All recipes are for 2 servings unless noted. Oil is canola oil and salt is kosher salt.

2013-02-23

Amazake no moto, amazake / amazake base & drink

A strikingly sweet wonder drink made of rice malt.

While today this opaque, white drink is more strongly associated with winter, especially with the New Year's holiday and Hinamatsuri Doll (Girls' Day) Festival on March 3, it used to be a health tonic in summer. Typically served hot in winter and cold in summer, often with ginger juice, this super healthy tonic contains nine essential amino acids and over 100 enzymes. Rich in glucose (20%) and oligosaccharide, it also contains vitamins (B1, B2, B6, B12, pantothenic acid, inositol and biotin). Amazake has been called a “drinkable I.V.,” which shows how nutritional it is.


Amazake is mentioned in Nihonshoki, an early 8th-century history book, and its use goes back hundreds years before the book. This primitive drink is now easily made in a common modern appliance – the rice cooker!  

Koji rice malt amazake can be made with or without rice. When using rice, it is first cooked as regular steamed rice or soft like rice porridge. Below, I make rice porridge with regular and sweet rice (more sweet rice results in a sweeter taste), and adjust the temperature and water level when adding koji rice malt before incubation at 60 C/140 F using the “keep warm” function of a rice cooker. The amazake base starts to smell and taste sweet after 4 hours or so, and I stop the incubation process after 5 or 6 hours. Incubating longer will result in a sweeter taste. To drink as amazake, I dilute the base with an equal amount of water (or more), and squeeze grated ginger.


<Ingredients>

For amazake no moto base
90-100 cc regular rice and mochigome sweet rice in combination (equal parts in photo)
500 cc water
100-150 g koji rice malt (150 g dry type in photo)
300-350 cc water


<Directions>
1.

Rinse regular and sweet rice.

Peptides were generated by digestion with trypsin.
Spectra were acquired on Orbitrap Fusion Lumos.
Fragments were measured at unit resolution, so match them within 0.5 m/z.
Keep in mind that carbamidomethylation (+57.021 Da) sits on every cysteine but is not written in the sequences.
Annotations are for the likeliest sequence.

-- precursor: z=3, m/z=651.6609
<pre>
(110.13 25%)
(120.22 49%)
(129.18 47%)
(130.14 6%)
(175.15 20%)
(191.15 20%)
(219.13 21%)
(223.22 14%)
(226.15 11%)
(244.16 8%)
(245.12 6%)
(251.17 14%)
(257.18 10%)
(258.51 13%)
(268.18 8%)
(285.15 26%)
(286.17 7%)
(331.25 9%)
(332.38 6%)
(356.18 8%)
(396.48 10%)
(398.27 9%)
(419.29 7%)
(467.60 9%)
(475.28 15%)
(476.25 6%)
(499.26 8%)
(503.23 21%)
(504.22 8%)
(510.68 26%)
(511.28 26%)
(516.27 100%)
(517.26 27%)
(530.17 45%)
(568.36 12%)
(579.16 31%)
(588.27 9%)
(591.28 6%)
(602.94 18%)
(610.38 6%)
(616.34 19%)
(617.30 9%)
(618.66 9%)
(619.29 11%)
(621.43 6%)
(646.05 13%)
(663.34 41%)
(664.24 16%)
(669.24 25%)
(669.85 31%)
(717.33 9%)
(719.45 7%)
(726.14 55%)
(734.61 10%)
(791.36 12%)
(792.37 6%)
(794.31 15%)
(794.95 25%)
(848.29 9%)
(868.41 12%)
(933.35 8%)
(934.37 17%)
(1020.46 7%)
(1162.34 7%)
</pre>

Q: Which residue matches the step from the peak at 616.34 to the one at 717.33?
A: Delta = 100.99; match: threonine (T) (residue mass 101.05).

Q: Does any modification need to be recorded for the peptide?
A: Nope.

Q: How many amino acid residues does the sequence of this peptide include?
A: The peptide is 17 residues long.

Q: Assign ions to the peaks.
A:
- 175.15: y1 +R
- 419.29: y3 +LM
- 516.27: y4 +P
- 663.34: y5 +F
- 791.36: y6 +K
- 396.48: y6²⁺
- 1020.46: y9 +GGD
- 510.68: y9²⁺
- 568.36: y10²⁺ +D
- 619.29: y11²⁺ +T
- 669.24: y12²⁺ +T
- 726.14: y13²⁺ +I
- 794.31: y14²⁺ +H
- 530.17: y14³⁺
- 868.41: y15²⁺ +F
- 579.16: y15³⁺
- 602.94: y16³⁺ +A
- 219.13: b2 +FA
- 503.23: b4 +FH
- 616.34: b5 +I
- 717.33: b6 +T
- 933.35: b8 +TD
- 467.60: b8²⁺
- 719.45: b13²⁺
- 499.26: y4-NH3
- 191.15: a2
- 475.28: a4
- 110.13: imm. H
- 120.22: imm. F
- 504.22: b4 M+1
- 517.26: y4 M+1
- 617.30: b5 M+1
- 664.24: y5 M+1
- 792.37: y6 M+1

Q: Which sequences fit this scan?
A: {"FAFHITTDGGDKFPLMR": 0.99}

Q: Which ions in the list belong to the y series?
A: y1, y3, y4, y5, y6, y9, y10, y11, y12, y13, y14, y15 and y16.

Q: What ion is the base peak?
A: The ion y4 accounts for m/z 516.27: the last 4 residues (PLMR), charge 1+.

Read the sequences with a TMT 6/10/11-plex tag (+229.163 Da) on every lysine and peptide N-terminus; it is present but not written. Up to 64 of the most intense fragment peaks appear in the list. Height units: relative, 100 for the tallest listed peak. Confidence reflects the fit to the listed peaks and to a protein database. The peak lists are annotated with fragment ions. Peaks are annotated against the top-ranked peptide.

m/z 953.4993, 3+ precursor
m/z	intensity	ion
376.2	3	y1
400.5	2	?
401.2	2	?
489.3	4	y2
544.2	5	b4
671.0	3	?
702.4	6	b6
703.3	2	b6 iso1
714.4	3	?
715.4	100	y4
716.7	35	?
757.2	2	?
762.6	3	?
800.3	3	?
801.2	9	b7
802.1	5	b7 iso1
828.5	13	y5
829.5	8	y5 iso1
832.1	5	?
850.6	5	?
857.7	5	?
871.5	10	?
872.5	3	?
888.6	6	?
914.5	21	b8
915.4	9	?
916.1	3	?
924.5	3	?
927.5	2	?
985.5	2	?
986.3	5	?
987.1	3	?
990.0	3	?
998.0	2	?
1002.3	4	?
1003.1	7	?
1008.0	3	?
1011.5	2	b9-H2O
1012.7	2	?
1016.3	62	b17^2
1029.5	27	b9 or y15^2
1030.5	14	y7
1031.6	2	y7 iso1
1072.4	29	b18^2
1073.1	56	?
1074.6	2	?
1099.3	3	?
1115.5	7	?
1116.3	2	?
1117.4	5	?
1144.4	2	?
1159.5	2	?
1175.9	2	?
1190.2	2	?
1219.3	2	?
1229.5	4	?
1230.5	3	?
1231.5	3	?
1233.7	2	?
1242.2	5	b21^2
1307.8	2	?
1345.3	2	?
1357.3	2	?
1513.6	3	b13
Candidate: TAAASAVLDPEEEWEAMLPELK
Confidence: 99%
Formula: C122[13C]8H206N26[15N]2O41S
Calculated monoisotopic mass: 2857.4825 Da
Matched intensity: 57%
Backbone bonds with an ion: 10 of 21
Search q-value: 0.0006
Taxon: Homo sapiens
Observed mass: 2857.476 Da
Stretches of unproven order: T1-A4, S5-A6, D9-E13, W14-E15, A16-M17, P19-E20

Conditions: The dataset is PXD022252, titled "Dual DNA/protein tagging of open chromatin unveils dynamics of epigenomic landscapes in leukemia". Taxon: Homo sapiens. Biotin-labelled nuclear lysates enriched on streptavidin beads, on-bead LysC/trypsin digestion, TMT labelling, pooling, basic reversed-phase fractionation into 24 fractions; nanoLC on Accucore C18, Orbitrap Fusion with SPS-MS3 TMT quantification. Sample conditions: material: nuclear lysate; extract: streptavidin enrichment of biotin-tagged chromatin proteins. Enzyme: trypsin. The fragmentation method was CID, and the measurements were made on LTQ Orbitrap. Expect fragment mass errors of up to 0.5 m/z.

Add 500cc water, and cook porridge. 


2.

Remove pot from the rice cooker (or remove pot from heat), and let cool to at least 70 C/160 F. 

(The porridge was about 80 C/176 F immediately after removing from the rice cooker, and its temperature lowered to 76C/169F in several minutes.)
If in a hurry, pour some cold water to lower the porridge temperature.

3.

Add koji rice malt, and mix.

4.

Heat water to 60-65 C/140-149 F in microwave (80 seconds for 300 cc), and add to rice malt porridge until it is covered,


Set in rice cooker, and press the thermal function (“keep warm”) button.

Keep the rice cooker cover open, place a cloth, and wait for 4+ hours.


Stir once or twice so that rice malt porridge maintains a more even temperature during incubation.
(6 hours later in photo: smells and tastes very sweet!)
Amazake no moto base is ready.

5.

(Optional: see the last note below.) When desirable sweetness is achieved, press cook button, and cook until rice malt porridge (now amazake base) starts to boil. If your rice cooker does not let you cook with the cover open, transfer amazake base to a pot, and cook until almost boiling (90 C/195 F).

Cool, and keep refrigerated.

6.

To drink, puree (optional), add water, heat (in winter), and squeeze in ginger juice.




<Notes>
  • You can use leftover steamed rice by pouring water and simmering, instead of making porridge from scratch.
  • The ideal temperature range for incubation is 55-60 C/131-140 F. Koji rice malt’s enzymes are damaged if kept at 70 C/160 F for more than 30 minutes.
  • Depending on the rice cooker, the thermal function temperature may be much lower and the cover may need to be closed somewhat to keep the temperature optimal.
  • Thermal pots, yogurt makers, heated blankets, a kotatsu heated covered table, and insulated boxes with hot water bottles are also suggested for incubation.
  • There is another type of amazake made with sakekasu sake lees, which contain alcohol, and sugar or a sweetener is added.
  • Amazake literally means sweet sake; when made with koji rice malt, amazake is virtually free of alcohol (below 1% even when alcohol starts to form during incubation).
  • Keeps in the fridge for 10-14 days. Throw it away when it starts to taste sour. Amazake base can also be frozen.
  • Process 5 (boiling finished amazake base) is optional. It is to stop incubation and make the amazake keep longer. However, the nutritional value of amazake base or amazake is higher without heating. Even when not boiled, amazake base should be OK in the fridge for a week.


Recipes with amazake no moto

(Last updated: January 28, 2015)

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